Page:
Mental health illnesses are among the most common health conditions in the United States. In fact, statistics show that mental health conditions are on the rise while access to care is becoming even more difficult.
The widespread belief is that pharmacists do little more than dispense anti-depression or anxiety medications for those experiencing mental health illnesses. However, the truth is that mental health patients see their pharmacists more often than their psychiatrists or physicians. More roles are emerging for independent pharmacists like you to serve as important access points for patients experiencing mental health crises. The doors are open for you to offer care for those who need it.
“The independent pharmacist has regular interaction with their patients and customers who come into their pharmacy. They really have a clear lens into someone’s behavior. It could be their mood, cognitive function, or overall health. They really get to know their patients on a very personal level,” said Dan Nunn, founder and CEO of Kleen Bill.
As a pharmacist, you serve as an educational resource for your community. You are in a great position to identify early signs of mental health problems in your patients, such as anxiety, depression, post-traumatic stress disorder, or substance or alcohol abuse. You can also help screen patients’ medication lists for drugs that can potentially exacerbate mental illness. When you see all of the medications your patients are having filled, including prescriptions from multiple providers, you’re able to observe and make recommendations to help control the cumulative side effects.
If your patients express concerns over their mental health, gauge the nature and severity of any symptoms before deciding on an appropriate action. Encourage them to seek help through the proper medical channels. You can guide them to the appropriate care provider.
“The pharmacist is part of a team. They’re positioned to offer insight. If they see a patient decline, they most certainly should reach out and try to help that person find a solution. That’s part of the reason they’re there. They can recommend their patient speak to a professional, or they can give them a hotline number,” Nunn said. “The pharmacist has access to all of the local services that are available to help a patient who may need some type of mental health support.”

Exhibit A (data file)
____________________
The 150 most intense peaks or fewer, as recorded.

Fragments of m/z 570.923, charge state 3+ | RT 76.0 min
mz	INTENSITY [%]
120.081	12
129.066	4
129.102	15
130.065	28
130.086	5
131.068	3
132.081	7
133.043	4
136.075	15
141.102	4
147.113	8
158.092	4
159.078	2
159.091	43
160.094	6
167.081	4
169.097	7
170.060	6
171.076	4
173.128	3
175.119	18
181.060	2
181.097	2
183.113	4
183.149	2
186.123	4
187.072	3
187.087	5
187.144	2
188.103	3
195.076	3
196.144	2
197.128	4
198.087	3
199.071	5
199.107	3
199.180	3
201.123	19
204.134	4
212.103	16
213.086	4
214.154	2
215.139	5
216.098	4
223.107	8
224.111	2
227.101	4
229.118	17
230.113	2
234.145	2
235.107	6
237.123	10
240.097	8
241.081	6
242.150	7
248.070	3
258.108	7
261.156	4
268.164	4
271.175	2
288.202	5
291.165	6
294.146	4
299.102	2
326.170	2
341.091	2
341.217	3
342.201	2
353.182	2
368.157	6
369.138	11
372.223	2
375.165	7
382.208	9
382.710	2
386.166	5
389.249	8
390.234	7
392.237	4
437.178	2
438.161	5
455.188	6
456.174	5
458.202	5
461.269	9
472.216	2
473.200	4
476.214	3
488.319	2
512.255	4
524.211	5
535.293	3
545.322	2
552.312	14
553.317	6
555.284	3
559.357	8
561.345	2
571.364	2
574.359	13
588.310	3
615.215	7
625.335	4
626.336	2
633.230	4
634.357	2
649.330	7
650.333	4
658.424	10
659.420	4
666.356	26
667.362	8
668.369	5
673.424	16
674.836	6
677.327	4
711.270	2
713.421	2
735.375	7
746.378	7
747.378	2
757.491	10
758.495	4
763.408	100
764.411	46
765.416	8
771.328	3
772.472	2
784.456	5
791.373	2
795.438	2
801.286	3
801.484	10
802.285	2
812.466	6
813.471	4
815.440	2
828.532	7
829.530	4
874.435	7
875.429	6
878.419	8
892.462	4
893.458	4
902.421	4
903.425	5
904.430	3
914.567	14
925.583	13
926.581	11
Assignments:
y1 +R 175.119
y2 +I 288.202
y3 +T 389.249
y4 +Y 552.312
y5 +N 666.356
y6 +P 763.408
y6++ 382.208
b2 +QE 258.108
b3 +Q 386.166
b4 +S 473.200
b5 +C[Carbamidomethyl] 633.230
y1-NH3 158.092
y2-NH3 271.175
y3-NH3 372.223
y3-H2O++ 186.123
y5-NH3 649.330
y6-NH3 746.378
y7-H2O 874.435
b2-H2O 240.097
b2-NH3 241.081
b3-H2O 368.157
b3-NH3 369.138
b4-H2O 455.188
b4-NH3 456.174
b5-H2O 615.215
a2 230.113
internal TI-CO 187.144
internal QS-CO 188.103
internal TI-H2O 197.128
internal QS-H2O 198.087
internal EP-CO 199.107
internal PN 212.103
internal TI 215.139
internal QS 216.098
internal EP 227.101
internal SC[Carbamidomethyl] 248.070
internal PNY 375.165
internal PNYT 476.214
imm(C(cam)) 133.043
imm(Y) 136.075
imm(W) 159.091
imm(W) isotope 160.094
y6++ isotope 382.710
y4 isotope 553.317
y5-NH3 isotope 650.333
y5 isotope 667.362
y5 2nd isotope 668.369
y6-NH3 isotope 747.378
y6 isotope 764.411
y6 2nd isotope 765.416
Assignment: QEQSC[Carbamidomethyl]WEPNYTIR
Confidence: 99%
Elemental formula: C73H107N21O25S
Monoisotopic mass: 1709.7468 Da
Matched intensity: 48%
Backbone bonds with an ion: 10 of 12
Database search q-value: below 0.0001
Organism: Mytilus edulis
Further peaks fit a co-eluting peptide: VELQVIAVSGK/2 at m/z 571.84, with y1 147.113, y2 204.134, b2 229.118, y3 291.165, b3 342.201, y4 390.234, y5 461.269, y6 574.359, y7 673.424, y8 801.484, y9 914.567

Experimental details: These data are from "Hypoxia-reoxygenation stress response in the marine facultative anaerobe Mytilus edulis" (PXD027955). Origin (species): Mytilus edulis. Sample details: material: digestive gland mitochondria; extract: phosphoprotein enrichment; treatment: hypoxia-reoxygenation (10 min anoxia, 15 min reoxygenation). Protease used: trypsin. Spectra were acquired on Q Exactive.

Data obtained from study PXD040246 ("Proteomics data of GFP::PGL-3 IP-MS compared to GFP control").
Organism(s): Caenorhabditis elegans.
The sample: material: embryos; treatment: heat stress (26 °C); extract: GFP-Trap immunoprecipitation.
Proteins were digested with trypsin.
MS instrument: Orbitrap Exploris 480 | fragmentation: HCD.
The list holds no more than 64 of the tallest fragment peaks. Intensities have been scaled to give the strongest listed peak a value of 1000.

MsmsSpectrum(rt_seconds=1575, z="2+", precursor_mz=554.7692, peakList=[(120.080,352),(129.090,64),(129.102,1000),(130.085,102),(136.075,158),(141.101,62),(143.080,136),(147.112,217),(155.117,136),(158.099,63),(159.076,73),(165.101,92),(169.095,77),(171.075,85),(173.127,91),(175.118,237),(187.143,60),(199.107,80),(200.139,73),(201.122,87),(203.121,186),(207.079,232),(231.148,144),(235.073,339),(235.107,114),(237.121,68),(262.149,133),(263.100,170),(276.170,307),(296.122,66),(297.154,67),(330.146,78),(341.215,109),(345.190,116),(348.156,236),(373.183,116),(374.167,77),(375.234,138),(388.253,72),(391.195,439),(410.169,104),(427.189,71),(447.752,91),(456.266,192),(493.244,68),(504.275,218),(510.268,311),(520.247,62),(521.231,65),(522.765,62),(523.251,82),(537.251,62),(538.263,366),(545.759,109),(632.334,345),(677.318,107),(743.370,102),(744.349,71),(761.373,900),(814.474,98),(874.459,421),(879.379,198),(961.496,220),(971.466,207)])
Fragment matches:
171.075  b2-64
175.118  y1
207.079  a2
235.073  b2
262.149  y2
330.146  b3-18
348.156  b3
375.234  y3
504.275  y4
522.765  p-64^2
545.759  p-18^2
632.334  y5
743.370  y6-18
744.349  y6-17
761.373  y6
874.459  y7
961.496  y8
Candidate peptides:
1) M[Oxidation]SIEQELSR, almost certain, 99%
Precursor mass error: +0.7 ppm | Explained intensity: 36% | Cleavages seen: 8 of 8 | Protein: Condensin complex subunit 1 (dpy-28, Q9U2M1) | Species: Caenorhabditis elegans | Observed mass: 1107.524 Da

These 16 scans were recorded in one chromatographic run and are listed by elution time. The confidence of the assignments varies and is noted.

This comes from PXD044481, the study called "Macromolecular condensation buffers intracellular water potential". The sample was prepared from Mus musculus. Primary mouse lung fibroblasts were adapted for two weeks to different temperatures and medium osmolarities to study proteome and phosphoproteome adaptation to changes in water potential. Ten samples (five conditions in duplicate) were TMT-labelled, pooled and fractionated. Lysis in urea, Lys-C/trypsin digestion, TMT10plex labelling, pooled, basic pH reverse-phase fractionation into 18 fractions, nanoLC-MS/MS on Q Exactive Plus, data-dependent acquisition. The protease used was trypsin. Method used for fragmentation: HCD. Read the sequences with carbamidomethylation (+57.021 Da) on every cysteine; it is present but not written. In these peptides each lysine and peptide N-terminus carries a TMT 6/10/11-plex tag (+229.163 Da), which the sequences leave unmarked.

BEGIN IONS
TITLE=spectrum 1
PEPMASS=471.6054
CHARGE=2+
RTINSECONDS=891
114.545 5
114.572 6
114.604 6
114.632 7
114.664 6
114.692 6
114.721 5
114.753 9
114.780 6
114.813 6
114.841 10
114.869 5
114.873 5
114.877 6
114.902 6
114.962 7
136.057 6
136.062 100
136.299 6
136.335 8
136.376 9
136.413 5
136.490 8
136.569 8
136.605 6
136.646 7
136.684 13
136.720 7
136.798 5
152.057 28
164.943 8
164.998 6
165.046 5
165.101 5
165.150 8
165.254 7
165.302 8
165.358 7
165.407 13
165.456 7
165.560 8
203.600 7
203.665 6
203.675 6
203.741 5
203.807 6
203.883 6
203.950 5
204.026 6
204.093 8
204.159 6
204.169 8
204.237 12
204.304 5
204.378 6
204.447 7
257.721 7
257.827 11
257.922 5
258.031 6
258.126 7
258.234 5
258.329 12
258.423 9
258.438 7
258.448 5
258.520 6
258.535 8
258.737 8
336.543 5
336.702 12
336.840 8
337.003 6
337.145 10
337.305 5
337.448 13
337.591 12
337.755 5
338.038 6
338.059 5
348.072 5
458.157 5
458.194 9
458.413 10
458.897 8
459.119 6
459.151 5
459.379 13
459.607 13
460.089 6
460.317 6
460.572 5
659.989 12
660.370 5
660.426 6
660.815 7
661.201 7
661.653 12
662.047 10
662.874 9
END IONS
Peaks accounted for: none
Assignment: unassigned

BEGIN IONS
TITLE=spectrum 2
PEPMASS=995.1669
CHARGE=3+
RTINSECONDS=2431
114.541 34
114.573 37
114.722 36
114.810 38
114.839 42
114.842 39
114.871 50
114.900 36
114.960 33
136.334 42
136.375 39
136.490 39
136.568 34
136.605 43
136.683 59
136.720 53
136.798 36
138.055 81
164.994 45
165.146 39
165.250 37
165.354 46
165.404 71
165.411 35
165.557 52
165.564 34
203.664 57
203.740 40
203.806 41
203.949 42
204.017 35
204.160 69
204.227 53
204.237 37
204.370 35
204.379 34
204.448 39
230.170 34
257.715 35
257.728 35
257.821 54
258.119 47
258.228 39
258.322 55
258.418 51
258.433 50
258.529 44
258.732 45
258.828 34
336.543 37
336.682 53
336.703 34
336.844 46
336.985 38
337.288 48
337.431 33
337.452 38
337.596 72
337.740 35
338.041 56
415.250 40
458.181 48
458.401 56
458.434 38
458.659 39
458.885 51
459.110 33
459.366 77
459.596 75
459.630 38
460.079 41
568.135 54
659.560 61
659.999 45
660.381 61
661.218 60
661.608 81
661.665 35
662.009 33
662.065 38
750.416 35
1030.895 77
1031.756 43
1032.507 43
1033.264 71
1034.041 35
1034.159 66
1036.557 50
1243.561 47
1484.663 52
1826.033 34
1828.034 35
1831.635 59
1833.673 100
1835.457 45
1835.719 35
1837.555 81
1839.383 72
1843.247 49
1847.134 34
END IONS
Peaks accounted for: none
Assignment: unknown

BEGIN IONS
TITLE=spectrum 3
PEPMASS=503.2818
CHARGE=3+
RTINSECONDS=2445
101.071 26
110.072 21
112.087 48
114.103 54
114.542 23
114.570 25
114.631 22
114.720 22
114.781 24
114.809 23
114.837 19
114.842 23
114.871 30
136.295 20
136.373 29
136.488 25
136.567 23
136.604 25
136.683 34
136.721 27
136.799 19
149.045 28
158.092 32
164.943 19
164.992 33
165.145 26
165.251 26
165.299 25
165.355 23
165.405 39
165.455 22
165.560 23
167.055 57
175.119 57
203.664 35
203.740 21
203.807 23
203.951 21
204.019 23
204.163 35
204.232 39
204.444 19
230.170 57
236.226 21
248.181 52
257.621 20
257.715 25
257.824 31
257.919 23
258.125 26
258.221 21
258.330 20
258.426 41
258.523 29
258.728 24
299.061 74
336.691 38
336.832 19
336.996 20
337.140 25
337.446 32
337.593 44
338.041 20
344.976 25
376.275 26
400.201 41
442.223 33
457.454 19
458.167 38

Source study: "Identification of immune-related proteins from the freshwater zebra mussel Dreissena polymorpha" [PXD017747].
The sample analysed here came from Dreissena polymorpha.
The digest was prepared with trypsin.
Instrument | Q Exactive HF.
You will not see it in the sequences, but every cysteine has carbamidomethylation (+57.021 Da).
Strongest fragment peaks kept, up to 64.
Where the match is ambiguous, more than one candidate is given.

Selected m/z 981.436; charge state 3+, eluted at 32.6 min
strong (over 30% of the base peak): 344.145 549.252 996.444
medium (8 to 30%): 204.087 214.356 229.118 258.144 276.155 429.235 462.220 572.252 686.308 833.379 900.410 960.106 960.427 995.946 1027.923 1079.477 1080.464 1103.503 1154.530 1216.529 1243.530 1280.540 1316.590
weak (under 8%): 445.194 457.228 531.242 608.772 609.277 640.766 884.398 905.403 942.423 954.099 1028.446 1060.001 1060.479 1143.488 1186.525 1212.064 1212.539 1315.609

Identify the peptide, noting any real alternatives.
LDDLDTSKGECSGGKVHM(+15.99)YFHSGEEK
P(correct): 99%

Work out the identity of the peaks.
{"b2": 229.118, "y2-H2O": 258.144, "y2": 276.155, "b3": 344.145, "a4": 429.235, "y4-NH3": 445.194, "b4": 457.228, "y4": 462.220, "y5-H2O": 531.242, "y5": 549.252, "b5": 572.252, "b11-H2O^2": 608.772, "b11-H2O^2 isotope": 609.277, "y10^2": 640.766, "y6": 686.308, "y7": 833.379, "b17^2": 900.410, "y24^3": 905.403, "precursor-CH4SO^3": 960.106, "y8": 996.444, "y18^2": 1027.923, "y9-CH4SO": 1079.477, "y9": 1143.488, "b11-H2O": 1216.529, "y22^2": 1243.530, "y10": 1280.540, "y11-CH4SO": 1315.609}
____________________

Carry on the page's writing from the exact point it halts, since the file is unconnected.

The next step is to closely monitor your patient’s medication adherence. Monitoring your patients for adherence is important, as patients with mental health conditions typically have low adherence rates with their psychiatric medications. Nonadherence includes patients who don’t fill initial prescriptions, adjust their own dosing regimens, or completely stop their medications. The cost of medications, side effects, and patients’ beliefs regarding the medication are some of the reasons for nonadherence.
The World Health Organization has laid out five sets of factors that affect patients’ medication adherence.
- Social and economic-related factors, such as poor socioeconomic status, a low level of education, and unemployment.
- Healthcare system/healthcare team-related factors, such as poor medication distribution systems and overworked healthcare providers.
- Therapy-related factors, such as duration of treatment, previous treatment failures, and the immediacy of beneficial effects.
- Condition-related factors, such as severity of symptoms, level of disability, and availability of effective treatments.
- Patient-related factors, such as disbelief in the diagnosis, forgetfulness, and low motivation.
If not appropriately supported by health care, patients face risks that can potentially be life threatening. Most of the care needed for chronic conditions is based on patient self-management, use of medical technology for monitoring, and changes in lifestyle. By improving adherence, patients’ safety is enhanced.
You can help your patients better adhere to their medications by recommending the use of pill boxes that have compartments for each day of the week. It’s a great way for them to organize their medications, and it will let them know if they missed a day. You can also encourage them to keep a list of the medications they take and to include the name of the drug, the dosage, when they take it, and what it’s for. Then, advise them to give a copy to their family members and physician in case of an emergency.
Do you have patients who use more than one pharmacy? If so, the CDC’s recommendation is that you suggest your patients only use one pharmacy. This ensures all patient records are in one single location. This can help you lessen any adverse events, and better track your patients’ progress over time.